I honestly don’t spend all my time in museums (incidentally, why is it “museums” and not “musea”?). But recently I’ve visited a fair few: in addition to this weekend’s expedition to the London Canal Museum (which was the subject of my last post) I struck out into the depths of south London a few weeks ago to visit Down House, the Darwin family home.
To be fair, it took the visit of a good friend from New York City to coax me out there. Scott has read widely on Charles Darwin’s like and work, and so was as good a tour guide for the day as one could hope for. We wended our way first by train to Bromley, and then on a single decker bus down increasingly narrow country lanes where the twigs scratched lazily at the windows, and I became increasingly incredulous that my London Transport Oyster card was valid in such far-flung bucolic landscapes.
After a short walk from the bus stop, we arrived. We were greeted by a beautiful house set in stunning grounds, surrounded by trees and encircled in footpaths. Next door there was a small green at which a group of chaps were obligingly completing the rustic idyll with a game of cricket. The house itself is fascinating – as a piece of architecture in its own right, as an introduction to some of the nineteenth century’s greatest scientific achievements, and as an insight into the life of one of the same century’s most famous sons.
I knew very little about Charles Darwin before I went, other than the sound-bites which had stuck from my coordinated science GCSE. I left with a much better (though still very amateur!) understanding both of what he discovered, and of where that fitted in to the wider spectrum of scientific endeavour at the time.
Most striking of all, though, was what I learned about the man himself. My impression had always been one of the intrepid explorer, circumnavigating the globe, and hopping between the inhospitable Galapagos islands with notebook in hand. In fact, whilst this is true of the first few years of his research, the vast majority of the rest of his life was spent working at home in the confines of Down House and its gardens, nursing his recurrent episodes of ill health, sending off for books and journals by post, and perhaps most importantly of all doting on the family he loved.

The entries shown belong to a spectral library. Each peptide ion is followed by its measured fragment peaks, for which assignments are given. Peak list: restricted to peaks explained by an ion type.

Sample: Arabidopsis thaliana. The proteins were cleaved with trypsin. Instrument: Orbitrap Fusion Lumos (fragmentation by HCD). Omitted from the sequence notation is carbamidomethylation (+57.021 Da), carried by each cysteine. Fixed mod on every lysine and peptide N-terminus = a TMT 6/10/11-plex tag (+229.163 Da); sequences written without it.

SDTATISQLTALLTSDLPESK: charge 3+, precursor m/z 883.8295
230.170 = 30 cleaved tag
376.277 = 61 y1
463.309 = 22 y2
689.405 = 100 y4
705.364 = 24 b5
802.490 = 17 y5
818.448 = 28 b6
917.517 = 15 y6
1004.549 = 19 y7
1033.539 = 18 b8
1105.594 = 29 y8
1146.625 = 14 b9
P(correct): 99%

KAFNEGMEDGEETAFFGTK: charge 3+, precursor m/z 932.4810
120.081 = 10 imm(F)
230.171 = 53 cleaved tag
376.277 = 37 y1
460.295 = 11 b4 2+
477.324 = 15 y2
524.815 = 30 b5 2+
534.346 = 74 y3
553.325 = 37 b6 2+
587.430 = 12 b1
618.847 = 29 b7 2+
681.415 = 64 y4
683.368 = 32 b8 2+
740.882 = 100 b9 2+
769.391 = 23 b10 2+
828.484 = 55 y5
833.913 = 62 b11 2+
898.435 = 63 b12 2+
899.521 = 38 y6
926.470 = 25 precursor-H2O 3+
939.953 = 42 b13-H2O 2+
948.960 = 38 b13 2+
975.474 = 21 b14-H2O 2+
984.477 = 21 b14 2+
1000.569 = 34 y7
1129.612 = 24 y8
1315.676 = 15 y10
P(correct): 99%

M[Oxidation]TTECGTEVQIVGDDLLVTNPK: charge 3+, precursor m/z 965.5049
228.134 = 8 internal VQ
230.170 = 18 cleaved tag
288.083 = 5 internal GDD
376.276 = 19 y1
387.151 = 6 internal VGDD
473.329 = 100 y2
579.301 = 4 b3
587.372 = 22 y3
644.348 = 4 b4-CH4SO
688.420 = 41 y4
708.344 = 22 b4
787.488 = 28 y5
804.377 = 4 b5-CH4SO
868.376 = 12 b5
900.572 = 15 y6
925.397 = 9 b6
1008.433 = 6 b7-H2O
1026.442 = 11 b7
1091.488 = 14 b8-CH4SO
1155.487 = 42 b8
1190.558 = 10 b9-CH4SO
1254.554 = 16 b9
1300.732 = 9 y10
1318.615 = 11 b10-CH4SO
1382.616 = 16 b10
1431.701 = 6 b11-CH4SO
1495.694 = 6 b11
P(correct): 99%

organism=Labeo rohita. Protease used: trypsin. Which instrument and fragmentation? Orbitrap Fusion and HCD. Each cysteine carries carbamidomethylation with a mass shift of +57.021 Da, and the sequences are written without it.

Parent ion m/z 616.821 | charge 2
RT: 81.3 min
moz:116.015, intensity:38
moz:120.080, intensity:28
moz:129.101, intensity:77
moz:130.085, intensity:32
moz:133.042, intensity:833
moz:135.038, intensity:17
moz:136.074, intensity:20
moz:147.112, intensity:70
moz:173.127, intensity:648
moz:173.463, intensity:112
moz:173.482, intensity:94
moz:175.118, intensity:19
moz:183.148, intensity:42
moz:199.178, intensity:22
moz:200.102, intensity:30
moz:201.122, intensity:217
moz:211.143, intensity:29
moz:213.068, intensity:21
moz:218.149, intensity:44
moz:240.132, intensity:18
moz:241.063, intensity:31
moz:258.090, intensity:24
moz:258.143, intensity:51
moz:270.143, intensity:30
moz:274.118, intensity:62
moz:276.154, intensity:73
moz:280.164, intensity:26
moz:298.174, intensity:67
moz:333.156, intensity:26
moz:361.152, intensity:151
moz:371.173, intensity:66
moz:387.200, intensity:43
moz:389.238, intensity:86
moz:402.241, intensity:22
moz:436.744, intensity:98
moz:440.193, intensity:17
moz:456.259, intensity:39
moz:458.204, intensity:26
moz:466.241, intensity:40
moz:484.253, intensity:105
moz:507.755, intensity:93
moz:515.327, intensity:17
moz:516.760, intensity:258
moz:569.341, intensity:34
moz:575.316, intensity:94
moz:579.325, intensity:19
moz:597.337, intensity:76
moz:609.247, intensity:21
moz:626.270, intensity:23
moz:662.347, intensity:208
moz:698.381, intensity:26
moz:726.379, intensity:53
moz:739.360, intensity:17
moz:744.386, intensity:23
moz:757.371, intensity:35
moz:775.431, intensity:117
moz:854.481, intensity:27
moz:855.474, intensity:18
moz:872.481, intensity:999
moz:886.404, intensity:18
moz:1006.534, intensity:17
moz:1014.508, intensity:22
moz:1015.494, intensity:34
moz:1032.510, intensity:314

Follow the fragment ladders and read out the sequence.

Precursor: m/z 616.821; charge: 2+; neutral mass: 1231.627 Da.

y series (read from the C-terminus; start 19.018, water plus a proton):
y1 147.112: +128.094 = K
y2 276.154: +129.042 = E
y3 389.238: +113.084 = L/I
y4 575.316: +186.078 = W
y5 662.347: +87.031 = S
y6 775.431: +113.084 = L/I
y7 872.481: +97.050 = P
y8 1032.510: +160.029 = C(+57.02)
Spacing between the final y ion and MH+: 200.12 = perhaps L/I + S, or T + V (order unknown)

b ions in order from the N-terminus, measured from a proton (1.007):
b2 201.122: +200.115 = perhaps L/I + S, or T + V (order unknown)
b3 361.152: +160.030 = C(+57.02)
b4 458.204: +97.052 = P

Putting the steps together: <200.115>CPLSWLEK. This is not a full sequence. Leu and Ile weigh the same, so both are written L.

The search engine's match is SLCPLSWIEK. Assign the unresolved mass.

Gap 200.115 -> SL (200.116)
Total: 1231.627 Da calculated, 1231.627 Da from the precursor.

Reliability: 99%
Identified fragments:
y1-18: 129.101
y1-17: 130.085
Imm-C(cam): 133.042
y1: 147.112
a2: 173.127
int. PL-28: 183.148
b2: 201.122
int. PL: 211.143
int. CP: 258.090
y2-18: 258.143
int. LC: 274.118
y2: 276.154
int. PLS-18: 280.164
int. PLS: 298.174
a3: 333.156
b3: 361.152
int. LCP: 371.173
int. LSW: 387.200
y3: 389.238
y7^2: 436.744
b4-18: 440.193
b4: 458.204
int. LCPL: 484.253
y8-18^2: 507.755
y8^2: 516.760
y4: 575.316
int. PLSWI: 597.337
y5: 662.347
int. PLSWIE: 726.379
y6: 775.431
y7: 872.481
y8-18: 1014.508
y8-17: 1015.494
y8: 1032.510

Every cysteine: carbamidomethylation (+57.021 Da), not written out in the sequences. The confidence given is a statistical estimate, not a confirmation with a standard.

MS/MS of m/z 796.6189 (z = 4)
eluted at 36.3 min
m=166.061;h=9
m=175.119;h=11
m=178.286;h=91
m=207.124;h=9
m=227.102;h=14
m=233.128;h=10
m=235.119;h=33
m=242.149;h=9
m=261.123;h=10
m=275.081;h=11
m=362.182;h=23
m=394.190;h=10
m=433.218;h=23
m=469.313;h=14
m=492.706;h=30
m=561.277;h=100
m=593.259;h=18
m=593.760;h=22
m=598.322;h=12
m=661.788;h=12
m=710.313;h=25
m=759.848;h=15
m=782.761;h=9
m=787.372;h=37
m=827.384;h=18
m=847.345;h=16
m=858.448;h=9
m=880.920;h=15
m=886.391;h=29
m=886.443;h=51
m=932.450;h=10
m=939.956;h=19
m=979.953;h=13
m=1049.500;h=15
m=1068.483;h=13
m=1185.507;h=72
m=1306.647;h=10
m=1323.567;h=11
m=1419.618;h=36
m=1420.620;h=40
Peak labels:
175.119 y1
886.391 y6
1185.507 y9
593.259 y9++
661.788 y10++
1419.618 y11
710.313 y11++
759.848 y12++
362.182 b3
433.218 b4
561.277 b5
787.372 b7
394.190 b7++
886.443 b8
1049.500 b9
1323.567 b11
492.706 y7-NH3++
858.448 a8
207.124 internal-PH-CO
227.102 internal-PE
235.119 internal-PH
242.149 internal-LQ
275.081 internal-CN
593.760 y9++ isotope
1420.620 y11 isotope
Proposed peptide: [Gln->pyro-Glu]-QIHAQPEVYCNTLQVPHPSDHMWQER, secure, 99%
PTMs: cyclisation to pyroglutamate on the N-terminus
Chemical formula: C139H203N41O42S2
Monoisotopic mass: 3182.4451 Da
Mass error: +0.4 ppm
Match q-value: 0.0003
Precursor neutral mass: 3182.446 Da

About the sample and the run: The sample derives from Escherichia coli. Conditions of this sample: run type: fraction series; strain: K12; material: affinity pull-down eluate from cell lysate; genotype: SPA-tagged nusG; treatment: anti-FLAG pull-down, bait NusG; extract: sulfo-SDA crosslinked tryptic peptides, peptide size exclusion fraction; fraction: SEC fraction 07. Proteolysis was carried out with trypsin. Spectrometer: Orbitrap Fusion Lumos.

Alongside his famous On the Origin of Species, one of his other most influential scientific works was on the subject of earthworms, research which can’t often have drawn him much further than a few yards from his own back door. And this allowed him to spend time with his wife and children, to whom he was a loving and indulgent husband and father, often at odds with the more stringent etiquettes of his time.
All this seemed curiously at odds with our own era, where we expect our public figures to live “larger than life”, even whilst sometimes criticising them for doing so. I’m never sure whether the apparent abundance of colourful characters in the modern world is a sign that human life has genuinely changed (evolved, even?); or whether by contrast it simply signals a prurient interest by the public and the media in the more exotic or outlandish behaviours of our celebrities.
Perhaps it indicates a deeper social “restlessness”, a feeling that we are not achieving unless we are embarked on some grand and ambitious plan which will change the world, or at least our little bit of it. But I wonder whether we couldn’t sometimes celebrate the ordinary a little more, and truly value the domestic and the familial alongside the political and the global. I am sure Charles Darwin would approve.